THE BRITISH LIBRARY

American Collections blog

What's on the mind of Team America?

Introduction

Find out more about our Americas Studies collections on the Americas blog, written by our curatorial team and guest posts from the Eccles Centre writers in residence. Our collections cover both North and South America, as well as the Caribbean. Read more

24 November 2017

Martha Gellhorn: The Reporter as a Young Poet

What makes juvenilia so fascinating? When reading the works written by an author in their youth one often looks for glimpses of the ideas and obsessions they would later develop in their works. But it sometimes also feels like a small betrayal, to read these raw texts written before authors have developed their voice, or met the red pen of an editor. There is something about teenage poetry that makes it particularly excruciating – perhaps because it awakens a dormant fear that one day someone may find our own ring-bound poetry notebook in the bottom of a drawer. It is hard however to resist the temptation to see what war reporter Martha Gellhorn was like when she was 17.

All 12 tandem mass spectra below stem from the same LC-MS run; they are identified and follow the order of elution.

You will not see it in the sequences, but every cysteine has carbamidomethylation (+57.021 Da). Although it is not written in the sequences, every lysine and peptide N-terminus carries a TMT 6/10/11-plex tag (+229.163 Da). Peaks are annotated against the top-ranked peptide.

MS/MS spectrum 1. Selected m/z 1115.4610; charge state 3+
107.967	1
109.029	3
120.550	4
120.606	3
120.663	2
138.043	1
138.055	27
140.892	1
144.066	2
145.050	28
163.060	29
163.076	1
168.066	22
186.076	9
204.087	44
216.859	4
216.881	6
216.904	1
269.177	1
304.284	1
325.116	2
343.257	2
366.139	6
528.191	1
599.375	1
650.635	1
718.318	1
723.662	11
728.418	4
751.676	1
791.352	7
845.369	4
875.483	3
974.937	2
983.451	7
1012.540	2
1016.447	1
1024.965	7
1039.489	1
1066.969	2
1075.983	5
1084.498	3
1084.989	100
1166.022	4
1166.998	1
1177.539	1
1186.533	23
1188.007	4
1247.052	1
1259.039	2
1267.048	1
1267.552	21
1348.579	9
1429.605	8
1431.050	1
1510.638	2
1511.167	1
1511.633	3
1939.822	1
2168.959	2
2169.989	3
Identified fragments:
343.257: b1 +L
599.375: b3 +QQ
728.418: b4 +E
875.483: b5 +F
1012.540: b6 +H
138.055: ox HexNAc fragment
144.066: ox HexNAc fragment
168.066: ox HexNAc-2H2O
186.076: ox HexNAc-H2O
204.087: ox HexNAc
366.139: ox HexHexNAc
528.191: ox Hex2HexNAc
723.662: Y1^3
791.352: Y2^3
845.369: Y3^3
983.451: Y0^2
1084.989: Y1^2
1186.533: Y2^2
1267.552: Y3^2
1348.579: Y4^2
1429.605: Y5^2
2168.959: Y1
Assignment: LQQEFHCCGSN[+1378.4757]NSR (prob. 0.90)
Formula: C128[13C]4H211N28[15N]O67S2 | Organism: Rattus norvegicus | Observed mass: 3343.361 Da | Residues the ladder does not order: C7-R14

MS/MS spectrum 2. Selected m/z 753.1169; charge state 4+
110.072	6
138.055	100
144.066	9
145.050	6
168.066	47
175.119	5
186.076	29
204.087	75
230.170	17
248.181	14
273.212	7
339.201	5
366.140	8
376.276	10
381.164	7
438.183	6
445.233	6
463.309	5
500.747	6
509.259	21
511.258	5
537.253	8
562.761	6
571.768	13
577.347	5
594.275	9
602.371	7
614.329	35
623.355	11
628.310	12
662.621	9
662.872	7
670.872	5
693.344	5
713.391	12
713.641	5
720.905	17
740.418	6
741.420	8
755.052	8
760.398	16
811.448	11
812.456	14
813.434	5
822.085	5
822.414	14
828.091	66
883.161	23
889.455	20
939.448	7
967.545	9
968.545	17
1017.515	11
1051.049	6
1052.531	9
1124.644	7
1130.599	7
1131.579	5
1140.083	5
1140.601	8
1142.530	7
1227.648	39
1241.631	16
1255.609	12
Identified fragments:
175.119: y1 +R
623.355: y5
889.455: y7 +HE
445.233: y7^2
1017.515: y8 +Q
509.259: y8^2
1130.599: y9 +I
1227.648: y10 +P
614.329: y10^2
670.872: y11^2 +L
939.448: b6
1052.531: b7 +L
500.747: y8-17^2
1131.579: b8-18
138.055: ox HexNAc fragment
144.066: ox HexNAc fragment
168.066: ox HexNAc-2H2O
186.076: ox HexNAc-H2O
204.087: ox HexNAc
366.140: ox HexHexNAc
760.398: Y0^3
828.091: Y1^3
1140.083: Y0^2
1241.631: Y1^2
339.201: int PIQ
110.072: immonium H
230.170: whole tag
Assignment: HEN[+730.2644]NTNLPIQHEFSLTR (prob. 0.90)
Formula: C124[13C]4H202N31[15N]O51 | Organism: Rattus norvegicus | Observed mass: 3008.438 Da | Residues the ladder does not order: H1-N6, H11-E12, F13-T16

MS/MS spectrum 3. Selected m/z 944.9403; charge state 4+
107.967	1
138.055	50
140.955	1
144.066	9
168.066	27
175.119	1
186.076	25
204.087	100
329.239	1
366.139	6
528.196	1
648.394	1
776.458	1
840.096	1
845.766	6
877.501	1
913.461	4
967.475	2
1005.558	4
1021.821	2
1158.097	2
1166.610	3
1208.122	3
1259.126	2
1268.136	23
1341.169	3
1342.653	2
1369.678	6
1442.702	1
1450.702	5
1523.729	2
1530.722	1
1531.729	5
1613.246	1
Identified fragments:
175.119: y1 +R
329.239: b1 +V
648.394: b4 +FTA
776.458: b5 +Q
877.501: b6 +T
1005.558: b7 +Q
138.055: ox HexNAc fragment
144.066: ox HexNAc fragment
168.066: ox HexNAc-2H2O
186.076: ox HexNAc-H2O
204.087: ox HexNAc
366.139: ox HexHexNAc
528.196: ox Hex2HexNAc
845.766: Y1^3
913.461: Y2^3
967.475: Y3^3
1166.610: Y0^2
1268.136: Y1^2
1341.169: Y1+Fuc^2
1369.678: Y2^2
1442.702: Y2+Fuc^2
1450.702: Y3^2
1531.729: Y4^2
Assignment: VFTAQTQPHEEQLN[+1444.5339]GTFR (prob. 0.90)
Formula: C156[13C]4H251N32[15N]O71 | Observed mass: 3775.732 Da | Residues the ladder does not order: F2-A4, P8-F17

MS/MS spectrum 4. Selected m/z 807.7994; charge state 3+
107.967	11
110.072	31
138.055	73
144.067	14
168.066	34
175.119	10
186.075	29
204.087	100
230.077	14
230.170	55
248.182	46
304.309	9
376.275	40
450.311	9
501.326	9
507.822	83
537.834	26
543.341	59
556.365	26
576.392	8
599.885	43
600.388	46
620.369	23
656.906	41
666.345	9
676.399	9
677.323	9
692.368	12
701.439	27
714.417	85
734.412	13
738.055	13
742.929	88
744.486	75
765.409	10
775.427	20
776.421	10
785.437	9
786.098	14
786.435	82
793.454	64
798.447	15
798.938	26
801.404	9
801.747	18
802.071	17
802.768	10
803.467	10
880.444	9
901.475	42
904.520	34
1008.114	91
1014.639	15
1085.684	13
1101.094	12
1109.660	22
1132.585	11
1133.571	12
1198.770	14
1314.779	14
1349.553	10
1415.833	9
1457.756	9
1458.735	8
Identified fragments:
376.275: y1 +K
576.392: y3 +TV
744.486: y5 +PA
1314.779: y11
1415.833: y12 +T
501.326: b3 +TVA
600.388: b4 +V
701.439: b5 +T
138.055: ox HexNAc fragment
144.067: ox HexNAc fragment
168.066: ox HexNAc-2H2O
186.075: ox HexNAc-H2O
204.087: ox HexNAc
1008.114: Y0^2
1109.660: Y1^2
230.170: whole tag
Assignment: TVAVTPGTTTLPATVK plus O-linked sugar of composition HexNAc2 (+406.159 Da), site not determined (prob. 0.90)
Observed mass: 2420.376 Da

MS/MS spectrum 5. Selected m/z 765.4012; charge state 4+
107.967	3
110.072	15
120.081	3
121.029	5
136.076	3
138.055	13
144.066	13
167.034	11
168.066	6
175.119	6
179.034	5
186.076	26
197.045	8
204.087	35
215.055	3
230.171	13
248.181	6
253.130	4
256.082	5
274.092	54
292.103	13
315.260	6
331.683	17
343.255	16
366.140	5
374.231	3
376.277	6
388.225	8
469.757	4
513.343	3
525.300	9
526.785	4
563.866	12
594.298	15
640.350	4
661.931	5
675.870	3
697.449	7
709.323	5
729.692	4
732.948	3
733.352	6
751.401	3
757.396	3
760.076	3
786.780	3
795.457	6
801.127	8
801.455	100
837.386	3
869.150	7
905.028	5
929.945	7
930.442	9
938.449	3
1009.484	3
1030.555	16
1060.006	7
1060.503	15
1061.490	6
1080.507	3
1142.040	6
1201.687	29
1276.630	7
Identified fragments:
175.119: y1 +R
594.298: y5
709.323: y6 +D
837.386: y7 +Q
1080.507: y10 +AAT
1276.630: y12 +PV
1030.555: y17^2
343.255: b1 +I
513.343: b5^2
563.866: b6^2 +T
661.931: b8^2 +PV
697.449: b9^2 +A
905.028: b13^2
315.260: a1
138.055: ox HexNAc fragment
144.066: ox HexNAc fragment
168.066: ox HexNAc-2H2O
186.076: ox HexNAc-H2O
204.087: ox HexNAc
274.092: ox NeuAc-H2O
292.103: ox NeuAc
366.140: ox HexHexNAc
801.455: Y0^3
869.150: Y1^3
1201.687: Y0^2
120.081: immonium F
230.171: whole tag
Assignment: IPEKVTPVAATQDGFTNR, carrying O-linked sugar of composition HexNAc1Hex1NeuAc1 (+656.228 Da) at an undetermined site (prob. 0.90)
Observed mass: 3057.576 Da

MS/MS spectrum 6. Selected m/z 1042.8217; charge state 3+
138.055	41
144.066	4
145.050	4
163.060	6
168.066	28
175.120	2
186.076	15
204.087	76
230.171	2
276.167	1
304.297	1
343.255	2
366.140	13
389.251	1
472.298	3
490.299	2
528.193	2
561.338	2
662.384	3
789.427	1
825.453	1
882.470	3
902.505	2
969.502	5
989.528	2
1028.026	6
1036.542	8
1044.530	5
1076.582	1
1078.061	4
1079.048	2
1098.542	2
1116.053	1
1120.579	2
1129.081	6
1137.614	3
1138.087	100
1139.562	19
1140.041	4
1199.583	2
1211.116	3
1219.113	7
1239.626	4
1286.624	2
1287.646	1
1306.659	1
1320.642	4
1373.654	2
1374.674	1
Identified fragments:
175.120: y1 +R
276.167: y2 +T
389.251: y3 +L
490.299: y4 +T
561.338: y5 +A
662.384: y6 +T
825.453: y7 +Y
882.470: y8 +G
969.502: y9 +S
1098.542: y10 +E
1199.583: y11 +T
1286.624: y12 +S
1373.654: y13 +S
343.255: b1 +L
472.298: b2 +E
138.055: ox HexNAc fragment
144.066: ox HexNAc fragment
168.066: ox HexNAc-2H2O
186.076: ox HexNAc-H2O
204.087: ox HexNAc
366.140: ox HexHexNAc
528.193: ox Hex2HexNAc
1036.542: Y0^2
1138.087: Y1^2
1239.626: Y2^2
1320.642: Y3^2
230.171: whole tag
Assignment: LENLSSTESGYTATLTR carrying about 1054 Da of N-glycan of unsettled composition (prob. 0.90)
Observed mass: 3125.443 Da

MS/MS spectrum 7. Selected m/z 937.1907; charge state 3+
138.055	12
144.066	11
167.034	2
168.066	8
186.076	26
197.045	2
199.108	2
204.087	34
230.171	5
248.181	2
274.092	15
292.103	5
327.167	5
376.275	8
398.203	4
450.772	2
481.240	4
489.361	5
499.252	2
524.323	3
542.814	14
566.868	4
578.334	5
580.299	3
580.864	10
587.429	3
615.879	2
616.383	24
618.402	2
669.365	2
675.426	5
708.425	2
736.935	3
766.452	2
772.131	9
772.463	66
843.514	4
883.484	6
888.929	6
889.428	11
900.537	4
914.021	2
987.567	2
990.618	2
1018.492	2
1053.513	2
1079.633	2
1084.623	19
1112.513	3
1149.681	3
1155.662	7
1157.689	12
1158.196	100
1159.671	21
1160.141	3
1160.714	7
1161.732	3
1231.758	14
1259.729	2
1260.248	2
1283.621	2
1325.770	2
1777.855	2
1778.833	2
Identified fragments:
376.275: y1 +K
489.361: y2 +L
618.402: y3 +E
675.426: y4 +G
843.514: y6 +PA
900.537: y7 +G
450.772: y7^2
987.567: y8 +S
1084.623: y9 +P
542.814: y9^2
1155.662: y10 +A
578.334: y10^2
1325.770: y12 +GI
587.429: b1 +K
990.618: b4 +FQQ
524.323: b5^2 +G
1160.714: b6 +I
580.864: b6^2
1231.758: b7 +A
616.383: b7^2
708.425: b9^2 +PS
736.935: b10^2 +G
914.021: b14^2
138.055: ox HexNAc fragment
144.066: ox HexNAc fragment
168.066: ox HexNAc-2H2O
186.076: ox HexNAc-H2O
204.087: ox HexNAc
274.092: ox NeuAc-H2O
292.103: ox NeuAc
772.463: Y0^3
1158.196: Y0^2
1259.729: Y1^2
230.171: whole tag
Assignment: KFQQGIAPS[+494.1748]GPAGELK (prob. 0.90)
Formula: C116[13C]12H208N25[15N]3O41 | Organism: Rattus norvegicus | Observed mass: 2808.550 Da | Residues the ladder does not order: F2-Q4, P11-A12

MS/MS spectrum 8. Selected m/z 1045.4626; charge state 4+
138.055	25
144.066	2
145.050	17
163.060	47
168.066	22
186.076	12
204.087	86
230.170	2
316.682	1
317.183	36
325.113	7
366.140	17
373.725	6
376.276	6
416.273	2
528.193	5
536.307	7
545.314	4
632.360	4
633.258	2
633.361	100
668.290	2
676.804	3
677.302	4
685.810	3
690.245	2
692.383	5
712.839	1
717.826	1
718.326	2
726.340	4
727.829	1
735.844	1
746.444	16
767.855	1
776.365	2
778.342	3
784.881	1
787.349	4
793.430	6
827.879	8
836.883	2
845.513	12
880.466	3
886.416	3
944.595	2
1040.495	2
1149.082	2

759px-Martha_Gellhorn_stamp (1)
Martha Gellhorn postage stamp. Part of the 2008 American Journalists stamp series (Source: US Postal Service via Wikimedia Commons)

As a star correspondent for the American magazine Collier’s Weekly during the late 1930s and 1940s, Martha Gellhorn became well known for her first-person chronicles of the Second World War. Gellhorn covered the principal fronts during the conflict, and wrote a memorable report on the liberation of the Dachau camp for Collier’s in 1945. Gellhorn had started her career as a war reporter in Spain during the civil war, and went on to cover most major twentieth century conflicts, including the Vietnam War. Her best journalistic writing is collected in The Face of War (1959) [9104.d.10.].